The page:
Best PracticesBrand Awareness

Promise Us You Will Never Field a Questionnaire Like This

survey fieldsCheck out this image (click to enlarge). This is from a questionnaire sent to Kathryn Korostoff from our web hosting company. So after nicely filling out the survey, what did she encounter? A bad field (zip code) and a bait-and-switch. The survey invitation had stated, “Once you’ve completed the survey, you’ll be entered to win a $1,000 Amazon Gift Card.” What do you notice in the text from the screenshot? That’s not cool. It’s a sure way to annoy the people nice enough to take time to answer your survey.

While we are sure the hosting company meant well, shabby surveys leave a bad brand perception and can result in poor data quality.


[Want access to more market research tips and training materials? Sign up for the Research Rockstar newsletter: SIGNUP]


News for Rockstars

This post is from the Research Rockstar team. We want everyone to have access to the training and resources they need to become Research Rockstars!

Related Articles

3 thoughts on “Promise Us You Will Never Field a Questionnaire Like This”

  1. Sigh. This is why hiring a professional market researcher is so important. Leaving research participants with a good feeling in the end matters more than building an email list.

  2. It’s also why any DIY market researcher had better be sure they’re testing their surveys before going live with them. At least that would address the bad zip code field (not so much the bait and switch — that’s just flat out not cool).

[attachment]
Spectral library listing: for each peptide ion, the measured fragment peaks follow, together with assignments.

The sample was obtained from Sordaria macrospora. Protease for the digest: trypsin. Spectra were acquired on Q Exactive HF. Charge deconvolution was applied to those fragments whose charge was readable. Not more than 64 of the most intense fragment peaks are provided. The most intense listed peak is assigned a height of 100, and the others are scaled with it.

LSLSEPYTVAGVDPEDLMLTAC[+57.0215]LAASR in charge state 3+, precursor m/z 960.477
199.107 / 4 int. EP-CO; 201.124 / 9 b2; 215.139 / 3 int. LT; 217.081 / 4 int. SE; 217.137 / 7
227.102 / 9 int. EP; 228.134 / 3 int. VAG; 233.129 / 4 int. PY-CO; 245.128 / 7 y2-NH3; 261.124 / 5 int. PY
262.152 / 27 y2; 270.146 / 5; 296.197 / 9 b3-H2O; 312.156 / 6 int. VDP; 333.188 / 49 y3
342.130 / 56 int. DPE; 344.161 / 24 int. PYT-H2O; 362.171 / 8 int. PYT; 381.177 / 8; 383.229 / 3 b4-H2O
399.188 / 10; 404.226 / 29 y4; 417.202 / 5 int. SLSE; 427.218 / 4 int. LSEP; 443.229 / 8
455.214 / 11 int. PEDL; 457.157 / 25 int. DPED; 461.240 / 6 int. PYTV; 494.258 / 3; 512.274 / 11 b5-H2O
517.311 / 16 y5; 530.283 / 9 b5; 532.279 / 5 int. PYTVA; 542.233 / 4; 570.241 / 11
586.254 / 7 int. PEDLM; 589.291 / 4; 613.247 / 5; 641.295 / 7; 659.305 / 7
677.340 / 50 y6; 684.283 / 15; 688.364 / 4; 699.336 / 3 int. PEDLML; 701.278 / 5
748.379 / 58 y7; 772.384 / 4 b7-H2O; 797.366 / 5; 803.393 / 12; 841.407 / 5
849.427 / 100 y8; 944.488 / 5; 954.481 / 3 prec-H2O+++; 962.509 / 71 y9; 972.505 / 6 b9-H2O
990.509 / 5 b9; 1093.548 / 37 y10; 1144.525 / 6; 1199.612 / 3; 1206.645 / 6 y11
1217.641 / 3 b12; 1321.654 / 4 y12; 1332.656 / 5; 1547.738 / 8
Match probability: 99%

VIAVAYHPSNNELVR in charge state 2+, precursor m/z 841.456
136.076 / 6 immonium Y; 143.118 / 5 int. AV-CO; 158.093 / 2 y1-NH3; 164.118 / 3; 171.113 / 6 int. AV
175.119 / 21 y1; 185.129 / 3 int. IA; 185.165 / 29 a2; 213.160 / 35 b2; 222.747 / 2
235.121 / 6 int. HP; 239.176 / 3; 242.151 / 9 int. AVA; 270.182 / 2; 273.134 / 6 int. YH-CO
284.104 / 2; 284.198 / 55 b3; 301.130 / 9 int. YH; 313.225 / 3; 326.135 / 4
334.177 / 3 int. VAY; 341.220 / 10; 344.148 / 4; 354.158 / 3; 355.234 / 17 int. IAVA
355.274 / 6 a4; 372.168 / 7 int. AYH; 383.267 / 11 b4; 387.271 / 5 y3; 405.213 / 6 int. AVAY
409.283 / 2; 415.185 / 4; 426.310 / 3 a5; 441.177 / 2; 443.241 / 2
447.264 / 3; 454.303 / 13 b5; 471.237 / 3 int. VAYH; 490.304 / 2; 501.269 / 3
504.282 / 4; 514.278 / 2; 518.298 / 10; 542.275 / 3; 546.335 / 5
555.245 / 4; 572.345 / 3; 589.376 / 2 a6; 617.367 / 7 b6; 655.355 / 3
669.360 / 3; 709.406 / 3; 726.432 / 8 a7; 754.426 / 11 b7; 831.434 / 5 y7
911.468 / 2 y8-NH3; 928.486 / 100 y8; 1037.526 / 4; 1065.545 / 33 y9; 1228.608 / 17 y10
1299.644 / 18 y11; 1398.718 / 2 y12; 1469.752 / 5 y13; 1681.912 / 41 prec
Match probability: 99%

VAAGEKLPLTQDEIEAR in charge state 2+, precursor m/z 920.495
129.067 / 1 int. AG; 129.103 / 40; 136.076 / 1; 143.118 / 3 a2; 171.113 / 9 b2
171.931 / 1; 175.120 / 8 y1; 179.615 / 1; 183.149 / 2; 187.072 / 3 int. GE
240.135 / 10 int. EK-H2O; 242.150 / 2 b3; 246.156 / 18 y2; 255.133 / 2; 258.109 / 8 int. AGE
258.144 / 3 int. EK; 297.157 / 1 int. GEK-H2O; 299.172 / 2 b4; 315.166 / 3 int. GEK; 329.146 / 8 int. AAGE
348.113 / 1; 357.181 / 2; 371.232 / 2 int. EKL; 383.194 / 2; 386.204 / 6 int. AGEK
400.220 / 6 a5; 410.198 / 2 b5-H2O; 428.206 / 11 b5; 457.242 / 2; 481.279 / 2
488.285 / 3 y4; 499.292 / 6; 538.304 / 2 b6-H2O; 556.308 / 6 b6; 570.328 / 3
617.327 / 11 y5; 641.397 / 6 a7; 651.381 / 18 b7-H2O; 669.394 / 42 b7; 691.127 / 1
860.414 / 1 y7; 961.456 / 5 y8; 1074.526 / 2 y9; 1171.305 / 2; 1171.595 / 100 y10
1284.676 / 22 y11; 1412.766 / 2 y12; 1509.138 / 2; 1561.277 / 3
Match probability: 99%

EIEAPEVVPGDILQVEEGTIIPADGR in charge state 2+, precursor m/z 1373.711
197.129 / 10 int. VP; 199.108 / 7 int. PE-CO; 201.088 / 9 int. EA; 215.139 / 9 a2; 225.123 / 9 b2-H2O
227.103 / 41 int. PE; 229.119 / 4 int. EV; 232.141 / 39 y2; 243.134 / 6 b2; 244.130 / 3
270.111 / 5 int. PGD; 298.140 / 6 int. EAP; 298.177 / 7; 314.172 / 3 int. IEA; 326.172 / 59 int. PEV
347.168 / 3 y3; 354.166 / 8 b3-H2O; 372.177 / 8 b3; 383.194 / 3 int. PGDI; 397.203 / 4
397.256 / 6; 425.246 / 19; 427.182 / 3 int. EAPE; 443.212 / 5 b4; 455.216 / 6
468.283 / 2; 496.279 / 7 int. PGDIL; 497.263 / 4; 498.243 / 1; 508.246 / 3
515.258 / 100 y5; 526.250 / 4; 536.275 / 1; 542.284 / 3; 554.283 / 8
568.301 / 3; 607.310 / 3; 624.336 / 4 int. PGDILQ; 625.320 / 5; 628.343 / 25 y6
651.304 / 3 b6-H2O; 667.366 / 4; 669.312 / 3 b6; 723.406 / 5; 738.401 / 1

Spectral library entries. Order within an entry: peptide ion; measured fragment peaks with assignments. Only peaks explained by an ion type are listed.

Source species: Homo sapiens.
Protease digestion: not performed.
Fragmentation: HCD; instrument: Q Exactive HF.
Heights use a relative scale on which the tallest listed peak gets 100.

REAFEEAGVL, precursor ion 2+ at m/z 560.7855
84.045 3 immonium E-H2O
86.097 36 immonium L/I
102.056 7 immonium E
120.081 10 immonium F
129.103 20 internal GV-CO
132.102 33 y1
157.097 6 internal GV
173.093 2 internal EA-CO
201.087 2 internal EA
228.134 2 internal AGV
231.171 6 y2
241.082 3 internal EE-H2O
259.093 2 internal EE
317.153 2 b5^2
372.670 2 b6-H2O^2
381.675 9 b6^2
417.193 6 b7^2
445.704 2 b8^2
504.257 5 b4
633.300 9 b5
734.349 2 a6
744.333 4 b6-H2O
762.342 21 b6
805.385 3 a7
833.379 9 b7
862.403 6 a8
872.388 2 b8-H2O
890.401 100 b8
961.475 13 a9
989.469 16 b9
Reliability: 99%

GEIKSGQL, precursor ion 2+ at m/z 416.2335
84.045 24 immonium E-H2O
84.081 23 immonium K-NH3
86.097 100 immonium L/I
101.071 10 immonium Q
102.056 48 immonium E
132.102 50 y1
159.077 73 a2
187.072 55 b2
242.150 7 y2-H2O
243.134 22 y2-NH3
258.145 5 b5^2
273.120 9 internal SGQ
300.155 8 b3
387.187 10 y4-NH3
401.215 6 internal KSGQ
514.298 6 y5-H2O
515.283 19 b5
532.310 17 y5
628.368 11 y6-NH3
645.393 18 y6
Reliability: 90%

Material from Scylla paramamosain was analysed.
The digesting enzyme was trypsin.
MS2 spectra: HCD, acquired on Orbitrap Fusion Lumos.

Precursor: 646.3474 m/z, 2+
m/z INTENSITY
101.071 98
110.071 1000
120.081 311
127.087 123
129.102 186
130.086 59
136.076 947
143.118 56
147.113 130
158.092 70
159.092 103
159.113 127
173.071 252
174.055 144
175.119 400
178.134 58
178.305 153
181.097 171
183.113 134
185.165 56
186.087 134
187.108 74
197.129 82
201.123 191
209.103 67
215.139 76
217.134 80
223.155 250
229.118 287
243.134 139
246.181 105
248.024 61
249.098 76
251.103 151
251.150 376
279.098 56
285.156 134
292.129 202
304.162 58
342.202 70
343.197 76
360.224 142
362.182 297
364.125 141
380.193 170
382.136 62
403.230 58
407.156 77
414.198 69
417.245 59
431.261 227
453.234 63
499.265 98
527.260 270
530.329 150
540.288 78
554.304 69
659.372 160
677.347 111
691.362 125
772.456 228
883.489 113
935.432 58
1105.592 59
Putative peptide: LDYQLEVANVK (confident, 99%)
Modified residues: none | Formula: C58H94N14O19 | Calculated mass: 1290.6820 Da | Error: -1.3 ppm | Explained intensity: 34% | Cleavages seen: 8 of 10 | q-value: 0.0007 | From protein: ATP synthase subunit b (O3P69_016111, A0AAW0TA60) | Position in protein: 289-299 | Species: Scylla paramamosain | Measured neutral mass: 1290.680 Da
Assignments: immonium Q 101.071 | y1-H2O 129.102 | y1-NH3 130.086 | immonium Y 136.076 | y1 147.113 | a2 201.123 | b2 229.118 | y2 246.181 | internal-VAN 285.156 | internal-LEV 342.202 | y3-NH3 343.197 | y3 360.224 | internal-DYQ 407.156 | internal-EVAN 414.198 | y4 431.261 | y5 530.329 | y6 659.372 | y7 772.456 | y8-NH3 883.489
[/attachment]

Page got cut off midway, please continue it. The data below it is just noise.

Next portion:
3. Unfortunately, I’ve seen MUCH worse than this one – poorly constructed scales, leading questions, questions where one has no idea what’s even being asked, order bias, missing common potential answer options without including “other”/ “NA”. I took a survey just last week like this – it was so bad that I was embarrassed for the firm in question (and it was a well known brand).

    I’ve personally seen and heard of instances where legitimate design feedback from research professionals (in the rare instances where they were consulted), was explicitly ignored by junior staff with no research experience and/or limited business experience (the profile of who these sorts of efforts gets delegated to). They typically seem to naively assume they don’t need a research department/vendor, because how hard can it be to write a questionnaire, right? They wrote a questionnaire once for a class in college… I shudder to think of the number of bad business decisions being made as I write this based on the faulty data from studies performed by the untrained.

Leave a Reply

Your email address will not be published.